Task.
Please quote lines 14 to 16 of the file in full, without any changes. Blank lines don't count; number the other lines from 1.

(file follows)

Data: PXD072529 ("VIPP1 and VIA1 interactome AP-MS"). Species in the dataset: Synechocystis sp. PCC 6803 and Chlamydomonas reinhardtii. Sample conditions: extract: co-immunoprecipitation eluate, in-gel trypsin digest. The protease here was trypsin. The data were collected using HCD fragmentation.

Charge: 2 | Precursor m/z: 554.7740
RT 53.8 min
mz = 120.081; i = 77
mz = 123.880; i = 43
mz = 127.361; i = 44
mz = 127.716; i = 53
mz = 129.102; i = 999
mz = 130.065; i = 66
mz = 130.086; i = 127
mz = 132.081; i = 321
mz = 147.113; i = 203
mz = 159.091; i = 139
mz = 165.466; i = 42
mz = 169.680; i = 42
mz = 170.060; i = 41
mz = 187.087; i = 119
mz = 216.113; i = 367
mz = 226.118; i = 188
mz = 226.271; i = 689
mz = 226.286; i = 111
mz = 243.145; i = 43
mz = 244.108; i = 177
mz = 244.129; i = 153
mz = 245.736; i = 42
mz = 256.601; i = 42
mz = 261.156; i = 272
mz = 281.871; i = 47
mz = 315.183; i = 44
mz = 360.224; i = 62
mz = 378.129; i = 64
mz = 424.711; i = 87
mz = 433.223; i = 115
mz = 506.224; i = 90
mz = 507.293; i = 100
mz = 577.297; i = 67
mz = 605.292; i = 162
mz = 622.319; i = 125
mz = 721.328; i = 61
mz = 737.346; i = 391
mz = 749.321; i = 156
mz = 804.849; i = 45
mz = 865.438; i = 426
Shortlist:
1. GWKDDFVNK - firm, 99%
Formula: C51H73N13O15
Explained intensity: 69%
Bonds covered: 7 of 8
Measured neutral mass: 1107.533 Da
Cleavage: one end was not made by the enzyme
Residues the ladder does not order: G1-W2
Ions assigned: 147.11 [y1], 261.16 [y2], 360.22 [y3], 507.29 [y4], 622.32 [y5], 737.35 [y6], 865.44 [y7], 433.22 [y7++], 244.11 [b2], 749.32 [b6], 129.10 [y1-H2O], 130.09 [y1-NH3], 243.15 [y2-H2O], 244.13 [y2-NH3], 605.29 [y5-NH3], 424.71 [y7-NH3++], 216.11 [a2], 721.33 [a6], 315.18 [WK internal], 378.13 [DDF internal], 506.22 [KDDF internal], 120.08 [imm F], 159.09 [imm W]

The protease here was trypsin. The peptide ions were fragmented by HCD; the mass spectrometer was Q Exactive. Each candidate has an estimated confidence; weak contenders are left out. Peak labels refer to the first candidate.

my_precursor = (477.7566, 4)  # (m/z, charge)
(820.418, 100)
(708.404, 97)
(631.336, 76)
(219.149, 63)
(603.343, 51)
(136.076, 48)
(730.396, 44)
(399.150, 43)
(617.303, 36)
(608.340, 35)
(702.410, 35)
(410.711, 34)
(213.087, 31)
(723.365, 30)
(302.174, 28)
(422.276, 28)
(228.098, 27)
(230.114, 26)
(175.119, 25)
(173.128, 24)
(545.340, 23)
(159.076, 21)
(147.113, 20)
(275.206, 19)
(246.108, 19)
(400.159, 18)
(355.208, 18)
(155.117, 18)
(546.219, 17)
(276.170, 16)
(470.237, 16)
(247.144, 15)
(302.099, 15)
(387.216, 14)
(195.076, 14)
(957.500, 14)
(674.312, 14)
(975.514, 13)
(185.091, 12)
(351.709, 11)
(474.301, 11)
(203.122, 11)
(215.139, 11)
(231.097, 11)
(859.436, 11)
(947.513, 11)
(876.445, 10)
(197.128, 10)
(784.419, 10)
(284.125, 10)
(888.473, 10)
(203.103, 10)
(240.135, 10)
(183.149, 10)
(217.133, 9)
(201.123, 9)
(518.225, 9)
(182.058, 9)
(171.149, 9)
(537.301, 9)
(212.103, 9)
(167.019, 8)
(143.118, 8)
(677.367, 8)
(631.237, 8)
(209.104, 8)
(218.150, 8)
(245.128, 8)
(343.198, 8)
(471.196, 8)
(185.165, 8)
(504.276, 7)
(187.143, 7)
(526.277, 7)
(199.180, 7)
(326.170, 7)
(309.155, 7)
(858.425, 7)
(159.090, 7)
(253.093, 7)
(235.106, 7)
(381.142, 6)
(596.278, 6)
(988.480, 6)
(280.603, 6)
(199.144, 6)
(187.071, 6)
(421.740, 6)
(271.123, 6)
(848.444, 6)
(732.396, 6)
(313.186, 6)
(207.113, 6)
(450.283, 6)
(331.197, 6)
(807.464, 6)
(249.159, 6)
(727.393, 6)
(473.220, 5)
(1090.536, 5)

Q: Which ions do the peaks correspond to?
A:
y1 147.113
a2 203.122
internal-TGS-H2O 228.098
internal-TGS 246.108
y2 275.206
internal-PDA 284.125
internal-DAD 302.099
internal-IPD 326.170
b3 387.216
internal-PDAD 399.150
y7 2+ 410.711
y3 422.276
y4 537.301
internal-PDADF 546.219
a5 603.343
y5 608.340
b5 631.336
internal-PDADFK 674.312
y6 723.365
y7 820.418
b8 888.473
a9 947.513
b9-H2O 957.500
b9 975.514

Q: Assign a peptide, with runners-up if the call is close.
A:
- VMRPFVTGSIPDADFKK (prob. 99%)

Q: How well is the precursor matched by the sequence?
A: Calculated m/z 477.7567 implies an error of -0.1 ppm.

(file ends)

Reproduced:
mz = 165.466; i = 42
mz = 169.680; i = 42
mz = 170.060; i = 41